Turkey Hunting Calls
As I sit here and watch the snow pile up tonight on what is expected to be the worst snow storm so far this year here in Colorado, I know that my hopes of going scouting for spring turkey hunting tomorrow are doused by the blizzard swirling on the other side of my window pane. But my hopes for the spring turkey season remain high as I not only will be hunting turkey in Colorado this year, I also got a really sweet deal to take a hunt in Nebraska in April, and I am very excited about that! I have not hunted in Nebraska before, but I have hunted plenty in Kansas, so I imagine it will be similar.
When I think about the excitement of spring turkey hunting, it reminds me so much of elk hunting in September; the turkeys are in their breeding season, and the males act very much like bull elk do during the rut. The big Toms want to dominate the other males, chase the hens, and they are very aggressive. The other element of turkey hunting that is very much like elk hunting is that you can call them to you.
I wrote a really good article about hunting turkey, which you can read by clicking here. Tonight I want to talk about the different kinds of turkey calls that are available these days. First is the Wing Bone
call, which is the oldest form of turkey call in existence. The original wing bone calls were made from the hollow wing bones of wild turkeys, glued together to form a sort of trumpet. I don’t know how the ancient people of this country did that, but they did. The call is used to make soft yelps or clucks, a good searching call. Someday I want to make one of these calls of my own.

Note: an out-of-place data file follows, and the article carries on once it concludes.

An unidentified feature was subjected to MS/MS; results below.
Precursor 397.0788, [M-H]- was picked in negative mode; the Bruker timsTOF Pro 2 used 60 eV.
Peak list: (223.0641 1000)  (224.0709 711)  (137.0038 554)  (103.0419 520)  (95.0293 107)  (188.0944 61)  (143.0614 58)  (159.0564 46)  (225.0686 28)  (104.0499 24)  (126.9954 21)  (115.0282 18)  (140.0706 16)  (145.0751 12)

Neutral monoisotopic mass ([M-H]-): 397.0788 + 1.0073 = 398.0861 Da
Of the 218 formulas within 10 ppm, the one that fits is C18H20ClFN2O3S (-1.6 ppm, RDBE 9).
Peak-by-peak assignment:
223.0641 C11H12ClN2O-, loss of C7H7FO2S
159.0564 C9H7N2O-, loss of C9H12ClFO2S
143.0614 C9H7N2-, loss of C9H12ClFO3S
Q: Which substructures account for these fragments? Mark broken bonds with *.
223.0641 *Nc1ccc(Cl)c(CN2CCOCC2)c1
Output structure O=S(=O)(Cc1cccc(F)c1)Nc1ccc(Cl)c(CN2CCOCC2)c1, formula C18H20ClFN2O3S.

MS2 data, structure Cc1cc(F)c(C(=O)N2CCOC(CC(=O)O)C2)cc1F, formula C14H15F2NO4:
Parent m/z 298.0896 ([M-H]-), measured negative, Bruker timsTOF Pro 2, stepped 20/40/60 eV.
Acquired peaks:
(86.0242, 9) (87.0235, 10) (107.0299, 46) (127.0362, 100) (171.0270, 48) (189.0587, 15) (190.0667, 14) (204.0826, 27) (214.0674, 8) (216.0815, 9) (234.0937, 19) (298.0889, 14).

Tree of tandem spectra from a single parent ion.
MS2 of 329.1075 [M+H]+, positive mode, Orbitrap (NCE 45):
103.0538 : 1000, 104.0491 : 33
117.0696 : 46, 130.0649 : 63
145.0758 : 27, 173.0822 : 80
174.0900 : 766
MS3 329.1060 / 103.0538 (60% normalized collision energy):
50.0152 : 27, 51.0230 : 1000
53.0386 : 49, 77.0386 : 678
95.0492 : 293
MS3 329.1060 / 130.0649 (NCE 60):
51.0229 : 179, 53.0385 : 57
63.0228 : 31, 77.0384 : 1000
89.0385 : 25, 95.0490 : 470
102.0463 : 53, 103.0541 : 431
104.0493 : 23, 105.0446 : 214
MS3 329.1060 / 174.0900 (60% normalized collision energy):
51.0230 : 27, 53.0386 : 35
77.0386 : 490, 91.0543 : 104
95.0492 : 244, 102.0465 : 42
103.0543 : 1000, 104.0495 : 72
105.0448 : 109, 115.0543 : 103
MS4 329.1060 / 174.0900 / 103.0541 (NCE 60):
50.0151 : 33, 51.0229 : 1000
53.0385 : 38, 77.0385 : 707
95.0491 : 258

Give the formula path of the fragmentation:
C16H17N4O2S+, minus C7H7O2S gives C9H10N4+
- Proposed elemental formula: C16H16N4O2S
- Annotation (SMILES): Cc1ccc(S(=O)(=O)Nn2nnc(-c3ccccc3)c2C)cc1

The box call is also one that has been around for a long time, and it is very simple to use. The box call is a thin-sided wooden box with a hinged lid that moves across the opening of the box, creating a wide variety of appealing turkey sounds. The friction of the lid moving over the box is what makes the sounds, and by adjusting the pressure on the lid (also called the paddle) you can create short clucks, purrs, staccato cuts, or yelps. I find the box call to be the most versatile call, but that is my personal preference
The slate call is another form of the friction call, like the box call. This call is often referred to as a “peg and pot” call. This call works by striking or dragging a peg across the surface of slate, glass, or ceramic, which is glued to a shallow bowl-shaped base. Whichever the surface material (I prefer slate), this call is good for searching yelps, excited cuts, and soft purrs.
Diaphragm calls are a little more complicated to use. These calls are placed inside your mouth with a latex membrane that vibrates as you breathe or blow through it. To use these calls, you hold the call against the roof of your mouth with your tongue, and the air you pass through the call can create all of the sounds as the other calls I am writing about, although this one takes a little more practice.
The easiest of all turkey calls to use is the push-pin calls. These calls are basically an
automated box or slate call; it is a device that creates the turkey sounds simply by depressing a plunger or wooden dowel on the device. This is OK for beginners, but there is no room for creativity in your calls other than adjusting the speed of depression of the plunger.
Those are the basics of turkey calls, but I have yet to see a call that can rival the thundering sound of a big Tom bellowing out his mating call as the sun crests the horizon. The sound of a big Tom in the morning reminds me of a big bull elk bugling to make his presence known; it is impressive to hear in the wild.
While I’m snowed in this weekend, it won’t be long before I’m out in the woods and plains hunting turkey, I can’t wait!